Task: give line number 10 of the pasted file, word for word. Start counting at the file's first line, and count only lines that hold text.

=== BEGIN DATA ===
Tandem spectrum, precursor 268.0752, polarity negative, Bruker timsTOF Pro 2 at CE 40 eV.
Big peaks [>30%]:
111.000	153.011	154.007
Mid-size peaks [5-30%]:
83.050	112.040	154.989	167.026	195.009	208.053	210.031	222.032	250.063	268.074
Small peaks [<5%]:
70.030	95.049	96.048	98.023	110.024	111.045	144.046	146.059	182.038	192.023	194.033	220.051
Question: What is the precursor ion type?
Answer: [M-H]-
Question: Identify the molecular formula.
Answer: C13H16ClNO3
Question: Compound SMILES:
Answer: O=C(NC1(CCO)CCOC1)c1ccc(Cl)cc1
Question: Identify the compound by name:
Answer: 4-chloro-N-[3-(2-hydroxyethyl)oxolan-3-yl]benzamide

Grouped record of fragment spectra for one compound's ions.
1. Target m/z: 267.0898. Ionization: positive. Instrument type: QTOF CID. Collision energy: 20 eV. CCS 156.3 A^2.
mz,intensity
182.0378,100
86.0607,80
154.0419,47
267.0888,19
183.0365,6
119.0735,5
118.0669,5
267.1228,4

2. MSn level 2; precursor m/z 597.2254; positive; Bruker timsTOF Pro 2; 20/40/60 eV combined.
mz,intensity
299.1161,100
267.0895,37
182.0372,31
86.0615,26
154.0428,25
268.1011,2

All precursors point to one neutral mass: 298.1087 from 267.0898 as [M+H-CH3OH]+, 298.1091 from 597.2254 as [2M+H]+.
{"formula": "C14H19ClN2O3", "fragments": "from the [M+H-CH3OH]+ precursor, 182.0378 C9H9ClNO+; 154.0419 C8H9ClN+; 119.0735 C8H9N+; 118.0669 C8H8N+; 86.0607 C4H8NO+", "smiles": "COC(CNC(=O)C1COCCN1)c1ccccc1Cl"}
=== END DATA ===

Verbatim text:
Question: Identify the molecular formula.